Sports Direct bows to pressure over zero hours contracts

The company will now re-write all job adverts and employment contracts in major victory for campaigners

Simon Neville
Monday 27 October 2014 13:54 GMT

Sports Direct has caved into pressure over its use of controversial zero hours contracts in a victory for campaigners who have called on the company owned by billionaire Mike Ashley, to end the “abusive” practice.

Former employee Zahera Gabriel-Abraham took the company to an employment tribunal, which was due to be heard next month, over its policy of employing nearly 20,000 staff on contracts which guarantee no fixed hours each week.

The company, which is the UK’s biggest sporting retailer, agreed to settle out of court and will now re-write all job adverts and employment contracts to expressly state that “casual” roles will not guarantee any work.

Staff will also have holiday and sick pay explained to them more clearly, with many not realising they are entitled to paid holiday and to claim for sick days.

The new policies will be displayed in Sports Direct staff rooms and all managers will be reminded of their responsibilities for equal opportunities.

Sports Direct will continue to use zero hours contracts, however, it is a major victory for campaigners and MPs who have been met with a wall of silence from the company previously.

Elizabeth George, from the law firm Leigh Day, who represented Ms Gabriel-Abraham in her claim against Sports Direct for sex discrimination, unfair treatment and breach of holiday rights, said: “Sports Direct continue to deny any wrong doing or short-falls in their treatment of zero hours workers but Zahera and many more of the company’s zero hours staff will tell you differently.”

“Zero hours workers are not second class workers. They have the right to be treated fairly and with respect. They have the right to take holidays and to be paid when they take them. They have the right to statutory sick pay.

“They have a right to request guaranteed hours. Sports Direct will now have to make that crystal clear to staff. By doing so the risk of those rights being ignored or misunderstood by managers will be significantly reduced in the future.”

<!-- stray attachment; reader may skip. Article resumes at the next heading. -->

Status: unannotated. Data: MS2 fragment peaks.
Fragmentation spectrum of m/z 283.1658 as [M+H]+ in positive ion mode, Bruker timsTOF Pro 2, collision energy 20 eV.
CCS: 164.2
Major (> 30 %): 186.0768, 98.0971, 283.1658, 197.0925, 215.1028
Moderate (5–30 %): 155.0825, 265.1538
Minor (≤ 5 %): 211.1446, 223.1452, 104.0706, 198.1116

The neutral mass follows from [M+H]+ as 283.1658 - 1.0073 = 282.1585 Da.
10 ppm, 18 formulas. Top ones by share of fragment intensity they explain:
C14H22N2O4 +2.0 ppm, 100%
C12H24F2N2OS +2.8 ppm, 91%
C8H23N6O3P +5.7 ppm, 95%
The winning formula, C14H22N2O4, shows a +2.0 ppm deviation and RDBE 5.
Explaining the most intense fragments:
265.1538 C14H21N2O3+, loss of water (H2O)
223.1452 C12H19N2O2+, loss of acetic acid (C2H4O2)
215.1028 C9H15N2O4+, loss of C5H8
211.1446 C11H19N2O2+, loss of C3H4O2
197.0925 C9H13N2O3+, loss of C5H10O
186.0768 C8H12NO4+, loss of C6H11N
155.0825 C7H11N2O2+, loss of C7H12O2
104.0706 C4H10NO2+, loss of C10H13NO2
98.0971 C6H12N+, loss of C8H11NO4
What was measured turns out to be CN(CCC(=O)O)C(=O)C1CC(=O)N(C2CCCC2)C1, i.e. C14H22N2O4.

Campaigners have vowed to continue pushing for Sports Direct to scrap using the contracts, which are also used by McDonalds, Burger King franchisees, Wetherspoons and Domino’s Pizza.

Labour MP Alison McGovern, who has campaigned on the issue welcomed the decision, but added: “It is hard to understand why Sports Direct are so determined not to give people regular hours. What have they got against people knowing what money they can expect at the end of the week? That can’t be good for anyone.”

The Government is planning on banning the use of zero hours contracts with exclusivity clauses, which stop staff working anywhere else despite having no guaranteed work, while the Labour Party has said it will give greater rights to staff who have been on the contracts for longer than six months.

Last week at the Small Business Bill Committee the Government suggested that there was a link between the high usage of zero hours contracts and workers’ pay remaining low.

Treasury minister Andrea Leadsom said: “If we see a reduction in zero-hours contracts and people are employed on better contracts where they have regular hours, we expect we will see a change in the Exchequer’s share of employment taxes.”

A spokesman for Sports Direct added: “Sports Direct confirms that we have reached a settlement with Ms Gabriel-Abraham. The settlement is without any admission of any liability on the part of Sports Direct whatsoever.

"It was clear from the proceedings that we and Ms Gabriel-Abraham felt equally strongly about our respective positions and that each had different perceptions of the events that took place.

"The company will continue the process of reviewing, updating and improving our core employment documents and procedures across our entire business beyond its existing compliant framework.”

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